Class Materials

Bonus Materials with Purchase

Pre-Shoot Videos
Keynote 1
Keynote 2
Presets Installation Guide
Gear Guide
Favorite Software
Lightroom Presets

Ratings and Reviews

CPR Photography

I think Pye Jirsa is one of the best, if not the best, instructor for photography on Creative Live. He is very personable, smart and approachable. He has a perfect blend of personality (comments, laughs, tangents..) to the amount of instruction. He asks the questions for you, because he knows you are thinking those questions right then. He's very good about identifying settings, gear, etc.. and not leaving us in the dark about how he "got the shot". He goes into great detail. His instructions flow, but are linear, which is helpful. He's very organized, and you can tell that he really put a lot of work into his presentations (slides, video, test shoots, live teaching, graphics, etc..) I have been listening to him for like 10 hours straight, and still haven't gotten tired of him. He keeps things moving, He's very funny too. Nice job, I've learned so much. :)

a Creativelive Student

This course was AMAZING. I'd say int he past year or two I've fallen into a slump. Uninspired by my surroundings and uninspired by my clients. As a result, it showed through my work. My posing suffered as well and more than a handful of times some of my shoots became more than awkward. Then I bought this course and watched most of it in the course of a day. I walked away inspired, blown away, and renewed. The next day I walked into an engagement session confident. I gave my couples a quick overview on posing and then we just had fun in front of the camera. Immediately afterwards they texted me about how amazing their shoot was and how relaxed I made them feel about posing. The photos turned out fantastic to say the least. I've since shot several more engagement sessions and each one of them has been amazing. If anything, this course should inspire photographers to think outside the box and provide you with the necessary skills to take incredible engagement photos. Thank you Pye and Creative Live! I cannot speak more highly of this course. I should also state I purchased Pye's Natural Light course on SLR Lounge: this course is a wonderful addition to that. If you already own the natural light course and are hesitant about purchasing this one, don't. Buy it and reap the benefits!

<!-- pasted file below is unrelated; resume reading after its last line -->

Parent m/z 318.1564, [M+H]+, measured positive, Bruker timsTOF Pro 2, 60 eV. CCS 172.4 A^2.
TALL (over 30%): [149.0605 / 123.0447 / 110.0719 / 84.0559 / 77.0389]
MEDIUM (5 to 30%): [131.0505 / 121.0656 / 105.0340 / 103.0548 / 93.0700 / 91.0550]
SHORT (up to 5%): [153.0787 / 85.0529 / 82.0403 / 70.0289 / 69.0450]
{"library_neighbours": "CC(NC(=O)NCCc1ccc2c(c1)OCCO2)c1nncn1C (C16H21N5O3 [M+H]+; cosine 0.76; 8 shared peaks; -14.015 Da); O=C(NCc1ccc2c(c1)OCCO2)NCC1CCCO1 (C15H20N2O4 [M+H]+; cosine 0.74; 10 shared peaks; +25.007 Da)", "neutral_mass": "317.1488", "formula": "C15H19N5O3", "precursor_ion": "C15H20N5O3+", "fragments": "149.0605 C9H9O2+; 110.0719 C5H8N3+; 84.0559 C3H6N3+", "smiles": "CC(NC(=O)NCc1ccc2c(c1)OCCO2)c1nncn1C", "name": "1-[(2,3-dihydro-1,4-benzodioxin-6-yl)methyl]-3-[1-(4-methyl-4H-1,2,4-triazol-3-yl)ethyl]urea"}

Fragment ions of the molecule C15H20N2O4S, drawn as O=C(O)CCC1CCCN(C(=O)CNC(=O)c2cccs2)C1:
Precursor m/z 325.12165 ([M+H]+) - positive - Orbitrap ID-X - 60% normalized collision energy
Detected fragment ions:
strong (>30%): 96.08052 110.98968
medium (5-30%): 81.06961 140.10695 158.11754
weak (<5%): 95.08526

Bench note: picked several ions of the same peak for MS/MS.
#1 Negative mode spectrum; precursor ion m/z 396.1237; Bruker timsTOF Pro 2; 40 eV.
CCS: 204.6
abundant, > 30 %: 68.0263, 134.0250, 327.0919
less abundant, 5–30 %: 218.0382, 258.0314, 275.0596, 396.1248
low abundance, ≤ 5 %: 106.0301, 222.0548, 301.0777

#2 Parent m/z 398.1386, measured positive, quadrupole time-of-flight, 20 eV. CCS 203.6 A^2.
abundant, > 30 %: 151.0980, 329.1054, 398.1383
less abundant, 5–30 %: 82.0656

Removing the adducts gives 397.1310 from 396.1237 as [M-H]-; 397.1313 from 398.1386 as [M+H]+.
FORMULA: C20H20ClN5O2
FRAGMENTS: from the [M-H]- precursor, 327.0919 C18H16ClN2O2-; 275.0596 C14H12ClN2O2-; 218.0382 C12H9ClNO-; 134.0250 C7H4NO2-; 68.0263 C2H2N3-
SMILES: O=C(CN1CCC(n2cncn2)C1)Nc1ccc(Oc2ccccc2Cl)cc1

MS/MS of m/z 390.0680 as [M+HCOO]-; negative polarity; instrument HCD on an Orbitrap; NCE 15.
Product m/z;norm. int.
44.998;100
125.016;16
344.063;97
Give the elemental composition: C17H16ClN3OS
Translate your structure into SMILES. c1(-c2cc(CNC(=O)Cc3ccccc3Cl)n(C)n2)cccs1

This is by far one of the best courses I have taken. Pye makes learning fun and easy to understand. I feel like I have learned so much throughout the course, that I have truly advanced my photography skills. I am so excited to get out there and try so many of the techniques that he showed. I would love to take another course of his. The pricing for the course doesn't even compare to how wonderful the education truly is, I really got more than my money's worth on this one.

Student Work